If you go to China and partake in a traditional Chinese tea ritual, you will find the Chinese tea ceremony celebrates the tea itself and puts a lot of emphasis on the style and skill of the person brewing it. The ceremony is social and can be very formal or informal. One person takes charge of the brewing and commands the tea. The practice uses a gongfu style of multiple infusions that is done using a wooden tray with a small teapot and cups. The vessel that actually steeps the tea can either be a typical teapot with handle and spout, or it can be a special lidded cup called a gaiwan. The gaiwan cups consist of three parts: the saucer, small cups without handles, and lid. The lid keeps the tea warm inside the cup and acts as a strainer when sipping. With a teapot, hot water gets poured over the pot and is also used to refresh the leaves. The teapot might be a yixing terracotta teapot that is dedicated to brewing just one type of tea, or one simply made of porcelain or glass.
In a Chinese tea ceremony, they use their best teas. Most of the country drinks green tea such as Dragonwell. You might find oolong teas like Ti Kuan Yin and pu erh teas like Ancient Trees Pu Erh used in the Chinese tea ritual because those styles of tea can be manipulated in a small teapot to brew strong tea. Keep note of how the tea changes from infusion to infusion. Perhaps even keep tabs on how many infusions you can get out of one pot of tea. Oolong teas are great for brewing gongfu style.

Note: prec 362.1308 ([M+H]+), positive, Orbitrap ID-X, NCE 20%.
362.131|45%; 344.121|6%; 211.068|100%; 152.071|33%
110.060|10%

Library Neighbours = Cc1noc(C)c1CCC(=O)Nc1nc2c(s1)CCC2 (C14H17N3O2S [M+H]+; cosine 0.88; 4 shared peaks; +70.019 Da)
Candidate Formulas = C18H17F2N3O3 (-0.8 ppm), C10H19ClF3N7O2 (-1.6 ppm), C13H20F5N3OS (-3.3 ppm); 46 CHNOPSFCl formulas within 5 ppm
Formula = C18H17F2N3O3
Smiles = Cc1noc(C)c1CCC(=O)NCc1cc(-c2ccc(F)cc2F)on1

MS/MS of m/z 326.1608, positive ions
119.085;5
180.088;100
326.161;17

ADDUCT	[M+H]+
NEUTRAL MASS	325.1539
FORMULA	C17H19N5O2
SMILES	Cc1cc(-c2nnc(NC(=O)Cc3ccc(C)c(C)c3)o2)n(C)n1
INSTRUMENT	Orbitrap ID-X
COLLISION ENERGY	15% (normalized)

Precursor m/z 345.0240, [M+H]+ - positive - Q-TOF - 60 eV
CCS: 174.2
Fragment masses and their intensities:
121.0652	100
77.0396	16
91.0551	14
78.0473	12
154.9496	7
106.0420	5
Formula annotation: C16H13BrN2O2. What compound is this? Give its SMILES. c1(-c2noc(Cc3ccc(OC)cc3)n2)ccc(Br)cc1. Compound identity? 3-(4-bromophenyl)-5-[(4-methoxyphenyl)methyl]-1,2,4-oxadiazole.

I asked Joane Filler-Varty, our VP of hospitality to share her insights on how local tea rituals inform how she creates tea programs at four and five-star hotels around the world. Here’s what she had to say about setting up tea menus and service with our Chinese hotel clients:
“In hospitality, you have to consider two different dynamics: what the Chinese clientele want might be different from what the tourists desire and a hotel has to address both. Some properties want to bring in a contemporary universal teapot that is a cross between Chinese-style and British porcelain, while smaller yixing teapots or small glass or porcelain teapots might be used for a more specialty afternoon tea. The actual gongfu tea ceremony doesn’t occur in most hotels on a day-to-day basis. It’s offered at a specific time during afternoon tea. That interplay of style also works its way into the tea offerings themselves as Dragonwell and Ti Kuan Yin warm up to English Breakfast and Earl Grey on the tea menus.”
What strikes me about the Chinese tea ceremony that I love is that it’s not that ceremonial. It’s really about the tea and the social aspect, so it can be enjoyed among tea professionals and laymen. It’s okay to talk about tea and politics—it’s like Chinese culture—there’s a lot of room for interpretation.